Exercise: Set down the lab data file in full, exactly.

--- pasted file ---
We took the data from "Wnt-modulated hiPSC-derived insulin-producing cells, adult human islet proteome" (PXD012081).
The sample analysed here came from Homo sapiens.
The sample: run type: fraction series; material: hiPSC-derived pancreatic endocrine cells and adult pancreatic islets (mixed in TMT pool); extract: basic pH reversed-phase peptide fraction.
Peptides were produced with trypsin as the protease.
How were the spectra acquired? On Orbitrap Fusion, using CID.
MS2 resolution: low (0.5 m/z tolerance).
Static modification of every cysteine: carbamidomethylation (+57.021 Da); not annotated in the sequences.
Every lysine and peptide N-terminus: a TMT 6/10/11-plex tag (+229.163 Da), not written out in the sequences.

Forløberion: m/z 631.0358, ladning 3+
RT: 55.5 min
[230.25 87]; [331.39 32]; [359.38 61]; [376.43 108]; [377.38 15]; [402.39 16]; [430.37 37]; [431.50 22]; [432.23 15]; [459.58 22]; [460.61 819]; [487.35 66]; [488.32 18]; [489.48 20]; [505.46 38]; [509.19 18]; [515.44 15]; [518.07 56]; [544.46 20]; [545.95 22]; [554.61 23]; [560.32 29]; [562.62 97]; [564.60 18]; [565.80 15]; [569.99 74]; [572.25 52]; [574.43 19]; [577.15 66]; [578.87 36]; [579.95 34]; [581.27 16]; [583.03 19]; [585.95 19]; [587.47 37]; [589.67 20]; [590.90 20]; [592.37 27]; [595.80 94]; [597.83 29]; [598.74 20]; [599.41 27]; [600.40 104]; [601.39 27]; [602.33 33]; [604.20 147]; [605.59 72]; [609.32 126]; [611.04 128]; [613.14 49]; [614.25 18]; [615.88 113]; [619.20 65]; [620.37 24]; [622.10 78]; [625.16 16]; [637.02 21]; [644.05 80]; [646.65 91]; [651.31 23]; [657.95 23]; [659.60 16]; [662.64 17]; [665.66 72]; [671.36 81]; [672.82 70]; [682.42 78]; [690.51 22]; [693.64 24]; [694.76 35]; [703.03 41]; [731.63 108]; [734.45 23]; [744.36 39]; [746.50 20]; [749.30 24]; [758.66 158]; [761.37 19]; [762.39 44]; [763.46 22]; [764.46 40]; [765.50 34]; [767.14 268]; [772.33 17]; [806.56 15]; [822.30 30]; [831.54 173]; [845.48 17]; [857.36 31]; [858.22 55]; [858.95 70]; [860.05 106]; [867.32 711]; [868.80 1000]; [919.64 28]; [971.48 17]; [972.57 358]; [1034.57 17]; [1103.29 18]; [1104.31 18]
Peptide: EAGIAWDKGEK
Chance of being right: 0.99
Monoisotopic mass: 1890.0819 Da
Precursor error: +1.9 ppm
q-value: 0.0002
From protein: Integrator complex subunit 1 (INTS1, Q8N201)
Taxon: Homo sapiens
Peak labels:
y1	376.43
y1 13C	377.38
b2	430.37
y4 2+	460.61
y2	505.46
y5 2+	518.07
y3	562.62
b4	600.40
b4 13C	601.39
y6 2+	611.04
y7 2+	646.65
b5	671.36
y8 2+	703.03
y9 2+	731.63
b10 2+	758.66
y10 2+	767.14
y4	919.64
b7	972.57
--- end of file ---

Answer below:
We took the data from "Wnt-modulated hiPSC-derived insulin-producing cells, adult human islet proteome" (PXD012081).
The sample analysed here came from Homo sapiens.
The sample: run type: fraction series; material: hiPSC-derived pancreatic endocrine cells and adult pancreatic islets (mixed in TMT pool); extract: basic pH reversed-phase peptide fraction.
Peptides were produced with trypsin as the protease.
How were the spectra acquired? On Orbitrap Fusion, using CID.
MS2 resolution: low (0.5 m/z tolerance).
Static modification of every cysteine: carbamidomethylation (+57.021 Da); not annotated in the sequences.
Every lysine and peptide N-terminus: a TMT 6/10/11-plex tag (+229.163 Da), not written out in the sequences.

Forløberion: m/z 631.0358, ladning 3+
RT: 55.5 min
[230.25 87]; [331.39 32]; [359.38 61]; [376.43 108]; [377.38 15]; [402.39 16]; [430.37 37]; [431.50 22]; [432.23 15]; [459.58 22]; [460.61 819]; [487.35 66]; [488.32 18]; [489.48 20]; [505.46 38]; [509.19 18]; [515.44 15]; [518.07 56]; [544.46 20]; [545.95 22]; [554.61 23]; [560.32 29]; [562.62 97]; [564.60 18]; [565.80 15]; [569.99 74]; [572.25 52]; [574.43 19]; [577.15 66]; [578.87 36]; [579.95 34]; [581.27 16]; [583.03 19]; [585.95 19]; [587.47 37]; [589.67 20]; [590.90 20]; [592.37 27]; [595.80 94]; [597.83 29]; [598.74 20]; [599.41 27]; [600.40 104]; [601.39 27]; [602.33 33]; [604.20 147]; [605.59 72]; [609.32 126]; [611.04 128]; [613.14 49]; [614.25 18]; [615.88 113]; [619.20 65]; [620.37 24]; [622.10 78]; [625.16 16]; [637.02 21]; [644.05 80]; [646.65 91]; [651.31 23]; [657.95 23]; [659.60 16]; [662.64 17]; [665.66 72]; [671.36 81]; [672.82 70]; [682.42 78]; [690.51 22]; [693.64 24]; [694.76 35]; [703.03 41]; [731.63 108]; [734.45 23]; [744.36 39]; [746.50 20]; [749.30 24]; [758.66 158]; [761.37 19]; [762.39 44]; [763.46 22]; [764.46 40]; [765.50 34]; [767.14 268]; [772.33 17]; [806.56 15]; [822.30 30]; [831.54 173]; [845.48 17]; [857.36 31]; [858.22 55]; [858.95 70]; [860.05 106]; [867.32 711]; [868.80 1000]; [919.64 28]; [971.48 17]; [972.57 358]; [1034.57 17]; [1103.29 18]; [1104.31 18]
Peptide: EAGIAWDKGEK
Chance of being right: 0.99
Monoisotopic mass: 1890.0819 Da
Precursor error: +1.9 ppm
q-value: 0.0002
From protein: Integrator complex subunit 1 (INTS1, Q8N201)
Taxon: Homo sapiens
Peak labels:
y1	376.43
y1 13C	377.38
b2	430.37
y4 2+	460.61
y2	505.46
y5 2+	518.07
y3	562.62
b4	600.40
b4 13C	601.39
y6 2+	611.04
y7 2+	646.65
b5	671.36
y8 2+	703.03
y9 2+	731.63
b10 2+	758.66
y10 2+	767.14
y4	919.64
b7	972.57